The guy in the video w/ Gurneys is thinning a Flat Wonderful peach. They are much smaller peaches, hence can carry a heavier load. Small fruits like apricots and plums can have more fruit per branch space. Still even on donut peaches I wouldn't leave 1 fruit per 4" of branch. However, this is my first year thinning Flat Wonderful, so I may change my mind on it after more experience with it. I left a fruit about every 8". I'd estimate the tree has about 75 fruit left on it (3rd leaf). Nectarines are a little smaller, so you could probably leave a little more fruit (but not 1 fruit/4" of branch).
I don't think the guy in the video knows what he's doing. He indicated 4" of branch space for all fruits, which is nonsense. I might add the tree he was thinning didn't look very good. Foliage was sparse. Gurneys needs to find a decent looking tree for their video.
Some people do thin one fruit per 8" of branch space and seem to get away with it. Maybe their trees are more leggy like the one in the picture. Scott thins about like that but he prunes the tips of his shoots back, so that would make a difference.
I thin about one every 12", or 1 per 10" on top, and get plenty of fruit. On full sized trees, I get 3 bu. or 150 lbs. (350 peaches). I'm not guessing on the weight, because I weigh fruit and box it right after I pick it.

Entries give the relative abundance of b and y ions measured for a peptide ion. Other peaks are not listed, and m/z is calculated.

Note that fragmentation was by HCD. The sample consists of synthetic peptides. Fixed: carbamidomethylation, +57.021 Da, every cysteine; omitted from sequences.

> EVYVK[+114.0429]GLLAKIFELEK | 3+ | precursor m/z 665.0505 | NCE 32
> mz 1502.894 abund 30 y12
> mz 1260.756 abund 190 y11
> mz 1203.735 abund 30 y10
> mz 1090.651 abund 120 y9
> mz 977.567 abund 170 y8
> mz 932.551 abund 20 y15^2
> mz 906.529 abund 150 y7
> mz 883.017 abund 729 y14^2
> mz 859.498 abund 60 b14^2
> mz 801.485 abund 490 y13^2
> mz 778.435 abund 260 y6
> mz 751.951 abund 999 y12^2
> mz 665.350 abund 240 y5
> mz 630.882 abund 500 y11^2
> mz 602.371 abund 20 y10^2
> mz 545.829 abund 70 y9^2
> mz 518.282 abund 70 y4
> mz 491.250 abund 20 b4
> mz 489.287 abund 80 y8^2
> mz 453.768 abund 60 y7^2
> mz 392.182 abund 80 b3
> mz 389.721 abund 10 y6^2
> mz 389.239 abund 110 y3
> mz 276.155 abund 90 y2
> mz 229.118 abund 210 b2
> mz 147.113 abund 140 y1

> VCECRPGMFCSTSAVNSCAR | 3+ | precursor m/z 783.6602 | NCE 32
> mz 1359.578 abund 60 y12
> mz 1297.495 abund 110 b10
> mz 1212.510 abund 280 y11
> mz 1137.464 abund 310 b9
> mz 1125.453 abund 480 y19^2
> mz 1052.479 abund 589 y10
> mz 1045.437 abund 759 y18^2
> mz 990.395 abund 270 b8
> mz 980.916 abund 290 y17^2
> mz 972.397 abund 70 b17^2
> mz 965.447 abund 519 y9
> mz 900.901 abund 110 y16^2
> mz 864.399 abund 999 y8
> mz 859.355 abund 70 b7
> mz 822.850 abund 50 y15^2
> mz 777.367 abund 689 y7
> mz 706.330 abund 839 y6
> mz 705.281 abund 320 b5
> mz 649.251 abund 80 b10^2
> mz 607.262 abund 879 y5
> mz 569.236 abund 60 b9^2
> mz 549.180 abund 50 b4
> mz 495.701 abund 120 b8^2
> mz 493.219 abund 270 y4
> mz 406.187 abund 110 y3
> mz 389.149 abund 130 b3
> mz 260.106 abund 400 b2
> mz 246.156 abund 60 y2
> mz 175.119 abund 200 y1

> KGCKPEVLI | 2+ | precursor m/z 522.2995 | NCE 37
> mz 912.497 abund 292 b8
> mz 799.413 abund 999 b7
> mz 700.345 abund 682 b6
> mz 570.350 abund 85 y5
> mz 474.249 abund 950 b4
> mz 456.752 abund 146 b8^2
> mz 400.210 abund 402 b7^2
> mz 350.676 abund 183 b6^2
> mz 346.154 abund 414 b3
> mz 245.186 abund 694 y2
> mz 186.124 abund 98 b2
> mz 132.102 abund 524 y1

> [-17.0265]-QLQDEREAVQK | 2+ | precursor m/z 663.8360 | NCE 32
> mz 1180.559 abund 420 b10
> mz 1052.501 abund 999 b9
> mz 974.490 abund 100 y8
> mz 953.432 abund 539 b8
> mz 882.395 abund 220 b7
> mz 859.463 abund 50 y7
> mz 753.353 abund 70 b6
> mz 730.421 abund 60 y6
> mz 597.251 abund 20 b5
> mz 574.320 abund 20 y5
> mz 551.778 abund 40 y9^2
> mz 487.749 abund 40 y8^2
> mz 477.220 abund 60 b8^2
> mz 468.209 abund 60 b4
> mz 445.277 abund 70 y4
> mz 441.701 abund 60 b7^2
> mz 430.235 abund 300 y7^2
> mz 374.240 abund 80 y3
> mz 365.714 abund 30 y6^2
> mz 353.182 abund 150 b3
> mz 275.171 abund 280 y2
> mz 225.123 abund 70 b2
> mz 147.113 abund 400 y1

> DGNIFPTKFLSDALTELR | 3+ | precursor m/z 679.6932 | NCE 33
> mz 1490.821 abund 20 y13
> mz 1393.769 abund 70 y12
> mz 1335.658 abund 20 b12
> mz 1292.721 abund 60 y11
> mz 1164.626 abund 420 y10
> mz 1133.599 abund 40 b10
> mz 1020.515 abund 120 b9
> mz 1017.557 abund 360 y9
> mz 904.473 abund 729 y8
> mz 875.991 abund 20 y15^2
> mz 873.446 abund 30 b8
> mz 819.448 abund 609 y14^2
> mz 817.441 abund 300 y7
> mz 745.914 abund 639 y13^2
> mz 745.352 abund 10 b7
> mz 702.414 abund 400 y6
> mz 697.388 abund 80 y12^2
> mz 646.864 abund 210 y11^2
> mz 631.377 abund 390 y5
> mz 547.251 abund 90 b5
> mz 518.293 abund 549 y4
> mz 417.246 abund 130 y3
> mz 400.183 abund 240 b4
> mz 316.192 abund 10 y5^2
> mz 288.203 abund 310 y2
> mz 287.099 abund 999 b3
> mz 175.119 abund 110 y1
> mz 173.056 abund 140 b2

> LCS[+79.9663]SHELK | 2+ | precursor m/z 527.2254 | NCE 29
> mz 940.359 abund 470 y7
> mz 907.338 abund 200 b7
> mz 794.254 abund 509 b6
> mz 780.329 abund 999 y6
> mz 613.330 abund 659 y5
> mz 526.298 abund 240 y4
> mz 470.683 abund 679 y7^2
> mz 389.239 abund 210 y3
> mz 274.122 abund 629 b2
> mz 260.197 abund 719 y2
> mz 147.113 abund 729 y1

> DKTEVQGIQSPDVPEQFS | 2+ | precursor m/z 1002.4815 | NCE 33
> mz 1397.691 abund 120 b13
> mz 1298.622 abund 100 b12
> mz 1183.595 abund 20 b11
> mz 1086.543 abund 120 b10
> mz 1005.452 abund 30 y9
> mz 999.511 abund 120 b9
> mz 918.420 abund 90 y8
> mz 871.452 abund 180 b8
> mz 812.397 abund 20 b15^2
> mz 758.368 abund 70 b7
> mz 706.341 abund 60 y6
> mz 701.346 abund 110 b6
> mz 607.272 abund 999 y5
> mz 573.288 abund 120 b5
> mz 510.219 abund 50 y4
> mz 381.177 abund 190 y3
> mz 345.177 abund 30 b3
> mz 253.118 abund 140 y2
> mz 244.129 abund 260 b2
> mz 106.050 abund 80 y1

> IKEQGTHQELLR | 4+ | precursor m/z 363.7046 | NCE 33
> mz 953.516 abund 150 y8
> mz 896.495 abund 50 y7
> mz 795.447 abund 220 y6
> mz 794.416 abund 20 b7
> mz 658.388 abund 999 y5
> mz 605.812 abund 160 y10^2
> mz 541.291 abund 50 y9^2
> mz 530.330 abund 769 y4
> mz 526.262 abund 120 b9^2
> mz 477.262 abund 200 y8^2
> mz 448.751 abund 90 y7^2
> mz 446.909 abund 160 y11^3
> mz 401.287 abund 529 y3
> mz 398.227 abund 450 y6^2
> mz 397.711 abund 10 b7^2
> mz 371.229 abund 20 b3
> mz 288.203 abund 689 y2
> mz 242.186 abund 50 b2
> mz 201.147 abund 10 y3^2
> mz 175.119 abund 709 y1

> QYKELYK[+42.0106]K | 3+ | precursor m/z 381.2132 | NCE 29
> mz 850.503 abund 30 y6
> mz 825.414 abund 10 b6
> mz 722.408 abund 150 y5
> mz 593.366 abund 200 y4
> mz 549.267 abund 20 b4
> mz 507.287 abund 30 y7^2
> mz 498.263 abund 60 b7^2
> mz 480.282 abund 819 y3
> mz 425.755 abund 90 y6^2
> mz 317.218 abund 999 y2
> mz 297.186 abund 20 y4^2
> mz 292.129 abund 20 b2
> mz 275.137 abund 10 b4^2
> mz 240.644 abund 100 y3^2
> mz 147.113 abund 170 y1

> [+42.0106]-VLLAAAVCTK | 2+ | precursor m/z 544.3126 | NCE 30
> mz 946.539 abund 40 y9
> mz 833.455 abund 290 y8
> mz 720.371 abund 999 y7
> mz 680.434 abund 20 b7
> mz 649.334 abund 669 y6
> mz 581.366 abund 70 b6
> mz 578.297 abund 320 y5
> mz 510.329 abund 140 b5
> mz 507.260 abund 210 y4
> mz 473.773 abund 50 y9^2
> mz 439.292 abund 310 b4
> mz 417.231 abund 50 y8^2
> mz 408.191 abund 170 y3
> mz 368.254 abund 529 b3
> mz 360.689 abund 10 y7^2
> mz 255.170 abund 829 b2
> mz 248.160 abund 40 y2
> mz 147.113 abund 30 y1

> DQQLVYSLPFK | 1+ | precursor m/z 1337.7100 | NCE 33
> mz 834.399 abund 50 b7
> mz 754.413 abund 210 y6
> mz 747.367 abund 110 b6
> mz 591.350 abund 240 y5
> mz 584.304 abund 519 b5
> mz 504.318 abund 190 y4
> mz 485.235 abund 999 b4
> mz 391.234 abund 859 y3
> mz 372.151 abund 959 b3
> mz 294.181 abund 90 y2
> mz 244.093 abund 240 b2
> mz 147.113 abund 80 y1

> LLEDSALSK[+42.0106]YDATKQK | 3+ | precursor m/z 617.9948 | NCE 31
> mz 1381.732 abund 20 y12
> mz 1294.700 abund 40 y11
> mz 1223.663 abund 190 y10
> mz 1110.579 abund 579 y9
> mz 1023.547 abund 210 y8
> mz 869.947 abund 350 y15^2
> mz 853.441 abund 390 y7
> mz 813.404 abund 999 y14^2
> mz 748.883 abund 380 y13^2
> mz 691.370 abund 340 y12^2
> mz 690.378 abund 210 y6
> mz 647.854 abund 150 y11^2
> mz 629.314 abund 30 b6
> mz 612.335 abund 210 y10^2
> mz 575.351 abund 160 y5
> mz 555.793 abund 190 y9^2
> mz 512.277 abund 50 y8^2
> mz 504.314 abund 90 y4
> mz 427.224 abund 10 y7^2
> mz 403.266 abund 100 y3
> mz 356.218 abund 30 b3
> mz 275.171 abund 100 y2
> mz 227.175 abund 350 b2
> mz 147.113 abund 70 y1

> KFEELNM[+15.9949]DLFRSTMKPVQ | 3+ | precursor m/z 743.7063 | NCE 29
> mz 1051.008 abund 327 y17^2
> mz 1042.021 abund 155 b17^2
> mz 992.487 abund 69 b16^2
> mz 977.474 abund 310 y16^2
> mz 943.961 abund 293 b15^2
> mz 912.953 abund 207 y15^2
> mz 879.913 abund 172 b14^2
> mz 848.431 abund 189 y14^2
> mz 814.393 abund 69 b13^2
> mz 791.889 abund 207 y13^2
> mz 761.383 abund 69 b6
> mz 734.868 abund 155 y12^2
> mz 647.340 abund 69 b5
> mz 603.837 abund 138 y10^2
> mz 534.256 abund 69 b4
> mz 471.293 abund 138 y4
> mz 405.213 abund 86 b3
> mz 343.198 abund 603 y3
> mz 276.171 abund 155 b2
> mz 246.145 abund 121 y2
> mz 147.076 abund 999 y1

Maybe part of the difference is that some people cut more wood out of the tree before they thin than I do. Although I have to admit that seems hard to believe. I'd guess I remove about 50% of the tree's wood per year.
If you thin early and hard, for most trees you still get decent yield because the fruit just gets that much bigger (up to a point).
I have over-thinned before, but it's almost always on young trees that dropped fruit after I thinned.
In my previous post I wrote:
"Nectarines are a little smaller, so you could probably leave a little more fruit (but not 1 fruit/4" of branch)."
I want to clarify I meant nectarines are a little smaller than regular peaches. I did not mean nectarines are smaller than Flat Wonderful peaches. So nectarines could be spaced a little closer together than regular peaches, but not as close together as Flat Wonderful peaches.
As Olpea mentions I do space more closely than he does. But, most of my peach shoots get pruned back to 6"-12" in the winter and so nearly all of the leaves are on new shoot growth. What matters in the end is number of fruits per leaf area. Along with flat peaches being thinned less, some varieties don't produce large fruits and can be spaced more closely. I am mainly growing heirlooms which fit into this category.
I don't have much bird problems on my apricots. I would recommend first trying hanging old CDs on thread. Put half a dozen or so in a large tree. Don't put them out until the cots are starting to turn color, you don't want to give the birds a chance to adapt. The CDs are so much easier than netting, netting is a huge pain to deal with. CDs work for me on plums but not on blueberries. Don't forget to take them down right after the fruit is gone.
I'll try that CD trick, Scott, thanks. Probably doesn't work on squirrels, tho.
I've got plenty of cd's and monofilament line. Great idea. Was also thinking about mylar ribbon. Squirrels are a definite problem in my area, though. Netting is a mess, but I'll try anything to save my fruit.